Here’s another question: what if Superman is exposed to red kryptonite and HE destroys Mount Rushmore? I guess his ability to make diamonds from cola would come in handy: he could use that as a source of income and make diamonds until he’s paid for the damages. Or can Superman fix Mount Rushmore? Has Superman ever been portrayed as having artistic talent?

      Has the question ever come up in DC comics? I can’t quote issue and page number but I do remember Iron Man telling (promising) the public that Tony Stark would pay for damages caused when they attacked a villain in a public area. Of course Iron Man’s association with (if not his identity as) Tony Stark was publically known. Until recently with Bruce Wayne admitting that he was “funding” Batman, it would have been suspicious if Batman were to tell the public that Bruce Wayne would pay for damages caused by a rampaging Superman.

      What about Superheroes that cause property damage and can’t afford to pay? I guess that would be a good reason to want to keep one’s identity secret. I also imagine that would be a good reason to want to belong to a super team like the Avengers or the Justice League and have rich people on the team to cover such costs.

      • As it relates to property damages caused by heroes or villains, I’m more interested to see what the ramifications would be outside of just the direct damage. Lots of victims of indirect damage would also have a claim (like hotels in the gulf trying to get money out of BP currently).

        It seems like the number of pretty major disasters that happen frequently there would have to be someone that could handle claims for this. Or would the Avengers and the Justice League have a sort of “accidental damage” insurance protection for the event that they knock over a few buildings?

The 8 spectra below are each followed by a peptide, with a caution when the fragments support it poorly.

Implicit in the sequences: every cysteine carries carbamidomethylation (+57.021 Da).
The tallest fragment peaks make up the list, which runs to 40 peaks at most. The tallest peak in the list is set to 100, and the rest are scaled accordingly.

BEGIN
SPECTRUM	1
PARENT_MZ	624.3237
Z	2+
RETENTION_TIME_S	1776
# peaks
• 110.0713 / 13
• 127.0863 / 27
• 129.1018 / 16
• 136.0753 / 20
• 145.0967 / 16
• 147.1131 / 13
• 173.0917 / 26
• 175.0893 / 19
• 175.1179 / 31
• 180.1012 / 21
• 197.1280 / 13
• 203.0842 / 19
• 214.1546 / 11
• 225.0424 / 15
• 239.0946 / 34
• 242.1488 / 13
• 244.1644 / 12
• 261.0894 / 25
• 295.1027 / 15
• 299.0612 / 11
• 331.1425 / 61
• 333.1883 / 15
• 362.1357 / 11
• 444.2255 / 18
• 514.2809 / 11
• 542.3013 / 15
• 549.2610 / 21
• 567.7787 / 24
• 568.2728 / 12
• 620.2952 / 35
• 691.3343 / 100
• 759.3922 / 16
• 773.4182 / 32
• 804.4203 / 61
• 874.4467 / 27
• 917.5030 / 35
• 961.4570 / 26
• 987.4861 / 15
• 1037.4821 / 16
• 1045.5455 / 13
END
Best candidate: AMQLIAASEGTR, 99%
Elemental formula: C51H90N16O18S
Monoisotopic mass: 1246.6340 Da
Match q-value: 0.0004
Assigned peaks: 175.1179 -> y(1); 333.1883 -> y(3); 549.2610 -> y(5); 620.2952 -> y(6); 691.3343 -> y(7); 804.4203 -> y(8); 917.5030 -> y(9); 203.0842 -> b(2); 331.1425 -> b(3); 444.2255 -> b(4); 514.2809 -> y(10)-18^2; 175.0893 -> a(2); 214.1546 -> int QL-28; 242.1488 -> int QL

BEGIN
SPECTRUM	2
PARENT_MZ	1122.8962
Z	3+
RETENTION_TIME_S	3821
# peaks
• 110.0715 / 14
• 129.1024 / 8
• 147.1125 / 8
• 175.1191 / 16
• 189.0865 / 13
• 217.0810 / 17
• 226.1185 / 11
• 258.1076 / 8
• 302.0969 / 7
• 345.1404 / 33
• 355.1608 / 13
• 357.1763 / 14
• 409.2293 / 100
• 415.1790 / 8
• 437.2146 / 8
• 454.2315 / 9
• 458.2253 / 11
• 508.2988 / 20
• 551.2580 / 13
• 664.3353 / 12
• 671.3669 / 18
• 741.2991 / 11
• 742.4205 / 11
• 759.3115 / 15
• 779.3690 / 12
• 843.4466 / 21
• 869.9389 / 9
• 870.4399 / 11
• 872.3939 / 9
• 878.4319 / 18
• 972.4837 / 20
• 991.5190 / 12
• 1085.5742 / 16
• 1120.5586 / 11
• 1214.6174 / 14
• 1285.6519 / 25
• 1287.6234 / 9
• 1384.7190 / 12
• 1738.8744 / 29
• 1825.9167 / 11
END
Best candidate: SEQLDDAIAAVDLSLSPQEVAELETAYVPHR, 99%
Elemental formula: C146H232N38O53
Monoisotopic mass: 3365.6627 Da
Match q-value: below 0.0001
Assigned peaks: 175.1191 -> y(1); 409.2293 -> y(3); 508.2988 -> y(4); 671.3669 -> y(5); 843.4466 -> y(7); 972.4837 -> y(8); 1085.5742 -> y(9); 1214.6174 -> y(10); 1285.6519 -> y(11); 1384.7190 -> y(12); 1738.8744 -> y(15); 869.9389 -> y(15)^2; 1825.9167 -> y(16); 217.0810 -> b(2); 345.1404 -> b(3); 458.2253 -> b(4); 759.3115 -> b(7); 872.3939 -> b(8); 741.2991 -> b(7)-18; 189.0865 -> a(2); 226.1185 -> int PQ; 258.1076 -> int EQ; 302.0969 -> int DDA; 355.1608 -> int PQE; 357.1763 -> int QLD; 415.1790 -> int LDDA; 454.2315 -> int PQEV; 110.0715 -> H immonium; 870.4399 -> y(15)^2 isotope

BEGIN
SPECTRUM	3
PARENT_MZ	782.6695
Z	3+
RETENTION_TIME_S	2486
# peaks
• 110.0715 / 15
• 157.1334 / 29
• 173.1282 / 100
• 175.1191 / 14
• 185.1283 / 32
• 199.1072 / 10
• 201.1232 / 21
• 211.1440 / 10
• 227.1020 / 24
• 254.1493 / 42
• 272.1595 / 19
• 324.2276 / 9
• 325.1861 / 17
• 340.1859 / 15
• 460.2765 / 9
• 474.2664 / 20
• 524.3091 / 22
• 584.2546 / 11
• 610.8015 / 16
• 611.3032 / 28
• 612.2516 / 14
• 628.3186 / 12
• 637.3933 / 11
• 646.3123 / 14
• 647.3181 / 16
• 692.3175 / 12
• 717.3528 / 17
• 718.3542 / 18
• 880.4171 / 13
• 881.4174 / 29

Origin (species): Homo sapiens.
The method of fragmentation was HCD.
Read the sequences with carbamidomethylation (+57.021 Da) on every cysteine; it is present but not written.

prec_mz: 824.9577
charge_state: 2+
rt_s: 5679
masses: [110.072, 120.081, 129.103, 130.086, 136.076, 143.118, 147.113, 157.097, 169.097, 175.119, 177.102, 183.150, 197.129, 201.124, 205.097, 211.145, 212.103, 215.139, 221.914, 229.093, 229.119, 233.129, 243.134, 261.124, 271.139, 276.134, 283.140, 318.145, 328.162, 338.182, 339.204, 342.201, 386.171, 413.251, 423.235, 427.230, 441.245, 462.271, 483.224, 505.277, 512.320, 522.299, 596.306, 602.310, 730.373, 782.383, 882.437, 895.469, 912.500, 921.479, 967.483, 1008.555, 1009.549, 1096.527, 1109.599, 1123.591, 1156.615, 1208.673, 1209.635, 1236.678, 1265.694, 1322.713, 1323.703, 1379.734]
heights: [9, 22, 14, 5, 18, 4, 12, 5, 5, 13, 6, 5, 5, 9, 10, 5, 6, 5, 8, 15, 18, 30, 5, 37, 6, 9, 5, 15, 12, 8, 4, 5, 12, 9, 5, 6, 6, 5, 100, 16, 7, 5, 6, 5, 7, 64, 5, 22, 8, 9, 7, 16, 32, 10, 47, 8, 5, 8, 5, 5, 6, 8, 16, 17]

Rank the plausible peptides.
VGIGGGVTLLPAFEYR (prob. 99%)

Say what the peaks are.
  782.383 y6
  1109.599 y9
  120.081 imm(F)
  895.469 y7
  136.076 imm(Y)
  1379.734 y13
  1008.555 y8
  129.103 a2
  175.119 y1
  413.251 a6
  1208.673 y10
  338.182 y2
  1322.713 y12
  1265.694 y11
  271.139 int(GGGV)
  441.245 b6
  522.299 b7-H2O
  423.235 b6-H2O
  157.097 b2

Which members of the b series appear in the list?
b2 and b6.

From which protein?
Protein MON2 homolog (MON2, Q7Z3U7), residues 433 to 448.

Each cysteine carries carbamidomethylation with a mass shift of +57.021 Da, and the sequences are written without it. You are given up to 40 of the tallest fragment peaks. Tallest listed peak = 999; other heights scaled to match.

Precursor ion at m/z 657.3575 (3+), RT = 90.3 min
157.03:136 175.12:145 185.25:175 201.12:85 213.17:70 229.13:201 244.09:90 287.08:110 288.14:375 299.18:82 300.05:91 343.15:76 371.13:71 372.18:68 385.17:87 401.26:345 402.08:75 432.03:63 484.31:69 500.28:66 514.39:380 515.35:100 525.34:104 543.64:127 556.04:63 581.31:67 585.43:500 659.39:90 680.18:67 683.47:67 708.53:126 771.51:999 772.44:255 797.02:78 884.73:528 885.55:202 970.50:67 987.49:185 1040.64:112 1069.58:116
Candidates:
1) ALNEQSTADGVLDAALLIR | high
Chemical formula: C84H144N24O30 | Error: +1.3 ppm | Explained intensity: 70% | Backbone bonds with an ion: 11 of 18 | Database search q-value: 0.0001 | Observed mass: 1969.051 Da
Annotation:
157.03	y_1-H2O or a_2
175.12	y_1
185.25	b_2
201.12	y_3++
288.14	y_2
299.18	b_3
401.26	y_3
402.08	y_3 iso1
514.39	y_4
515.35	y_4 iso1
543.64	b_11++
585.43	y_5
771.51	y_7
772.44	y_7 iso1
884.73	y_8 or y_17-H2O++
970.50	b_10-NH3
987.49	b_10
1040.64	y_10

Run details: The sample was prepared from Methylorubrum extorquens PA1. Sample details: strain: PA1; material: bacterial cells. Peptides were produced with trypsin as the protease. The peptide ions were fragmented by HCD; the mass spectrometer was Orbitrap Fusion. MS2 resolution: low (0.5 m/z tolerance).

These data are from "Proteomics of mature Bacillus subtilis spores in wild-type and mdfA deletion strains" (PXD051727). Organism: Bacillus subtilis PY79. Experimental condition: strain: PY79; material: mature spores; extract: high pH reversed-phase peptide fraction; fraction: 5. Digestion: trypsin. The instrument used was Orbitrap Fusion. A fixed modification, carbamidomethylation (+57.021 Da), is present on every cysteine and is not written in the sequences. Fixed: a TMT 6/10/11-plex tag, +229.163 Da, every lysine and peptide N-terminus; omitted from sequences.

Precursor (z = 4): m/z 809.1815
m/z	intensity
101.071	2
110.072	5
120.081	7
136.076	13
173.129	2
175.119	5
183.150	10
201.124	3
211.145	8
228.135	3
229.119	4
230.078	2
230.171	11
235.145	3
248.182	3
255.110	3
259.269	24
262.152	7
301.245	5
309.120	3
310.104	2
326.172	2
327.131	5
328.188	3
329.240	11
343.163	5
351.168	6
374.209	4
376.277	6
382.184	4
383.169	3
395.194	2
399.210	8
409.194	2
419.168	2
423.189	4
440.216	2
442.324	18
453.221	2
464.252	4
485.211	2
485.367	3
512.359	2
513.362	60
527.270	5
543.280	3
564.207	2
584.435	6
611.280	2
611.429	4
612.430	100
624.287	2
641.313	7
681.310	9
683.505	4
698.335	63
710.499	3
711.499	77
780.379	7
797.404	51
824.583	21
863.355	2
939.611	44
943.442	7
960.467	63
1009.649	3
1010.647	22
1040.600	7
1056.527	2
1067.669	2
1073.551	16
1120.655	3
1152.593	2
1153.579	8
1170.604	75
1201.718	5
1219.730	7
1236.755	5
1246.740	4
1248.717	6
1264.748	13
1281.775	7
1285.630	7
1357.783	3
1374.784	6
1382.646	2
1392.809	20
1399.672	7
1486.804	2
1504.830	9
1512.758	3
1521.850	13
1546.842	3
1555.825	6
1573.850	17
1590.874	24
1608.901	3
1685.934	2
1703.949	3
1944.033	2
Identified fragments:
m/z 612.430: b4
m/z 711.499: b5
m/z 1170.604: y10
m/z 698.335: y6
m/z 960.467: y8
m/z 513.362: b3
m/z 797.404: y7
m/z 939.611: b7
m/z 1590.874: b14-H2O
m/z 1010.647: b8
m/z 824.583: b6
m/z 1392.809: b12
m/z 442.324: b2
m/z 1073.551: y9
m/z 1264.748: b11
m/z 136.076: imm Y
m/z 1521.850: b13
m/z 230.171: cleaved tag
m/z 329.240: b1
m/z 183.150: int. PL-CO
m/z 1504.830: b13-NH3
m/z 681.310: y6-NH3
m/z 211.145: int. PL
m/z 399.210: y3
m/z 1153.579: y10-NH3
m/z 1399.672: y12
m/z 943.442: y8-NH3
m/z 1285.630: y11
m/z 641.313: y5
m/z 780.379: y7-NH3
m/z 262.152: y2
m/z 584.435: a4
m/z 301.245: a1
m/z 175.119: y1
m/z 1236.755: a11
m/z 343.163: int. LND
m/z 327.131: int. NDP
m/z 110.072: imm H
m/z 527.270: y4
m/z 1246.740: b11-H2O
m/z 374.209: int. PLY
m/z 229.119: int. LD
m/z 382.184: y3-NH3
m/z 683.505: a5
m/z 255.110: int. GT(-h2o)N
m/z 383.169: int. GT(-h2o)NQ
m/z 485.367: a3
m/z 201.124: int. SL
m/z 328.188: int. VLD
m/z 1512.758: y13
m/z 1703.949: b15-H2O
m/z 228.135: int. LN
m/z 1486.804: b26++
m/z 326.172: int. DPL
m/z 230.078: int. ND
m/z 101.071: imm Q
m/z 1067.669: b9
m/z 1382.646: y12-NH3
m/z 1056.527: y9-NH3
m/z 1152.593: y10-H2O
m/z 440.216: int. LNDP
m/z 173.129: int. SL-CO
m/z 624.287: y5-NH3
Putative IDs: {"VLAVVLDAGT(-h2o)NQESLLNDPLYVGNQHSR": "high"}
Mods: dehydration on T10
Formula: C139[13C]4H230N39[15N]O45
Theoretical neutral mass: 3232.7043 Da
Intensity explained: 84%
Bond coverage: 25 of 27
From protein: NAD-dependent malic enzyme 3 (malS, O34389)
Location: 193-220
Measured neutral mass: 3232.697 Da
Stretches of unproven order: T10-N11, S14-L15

What about other services? Things like flight cancellations always have a standard return policy. How does “Superman is battling someone in the sky so we’ve decided to cancel flights” fall into the refund policy of Airlines? Would the airline simply refuse to refund the flight and cite it as an “act of nature” or would the hero or villain be liable for the costs of the cancelled flights?

      • Batman telling the public anything would be out of character in his modern incarnation, since he tends to stick to the shadows. But Wayne, a noted philanthropist, could simply volunteer to repair the damage without anyone suspecting a connection.

  5. I’ve been thinking about another superhero who acquired his powers in a similar way, Doctor Manhattan of Watchmen. Trapped inside a timelocked radiation chamber, died, then willed a version of himself back into existence. It is unlikely that doc manhattan would have a claim since the accident imbued him with certain gifts (and money is effectively irrelevant to him), not to mention his contributory negligence in leaving a stop watch in a radiation chamber. But could his remaining family (his father was dead but assume that his mother was still alive) sue for wrongful death especially considering that the John they knew before the accident really did ceases to exist? Considering that he was a very young, ivy-league educated nuclear physicist during the cold-ware wouldn’t that entitle them to a pretty substantial damages award based on lost wages.

  6. I’d think that if he’s capable of willing anything, he’d be considered alive, even if his body is destroyed.

    You could ask the same question about Doctor Solar. His origin has always been similar, and the new version of the origin is even closer.

  7. Re David Schley’s comment on Dr. Manhattan: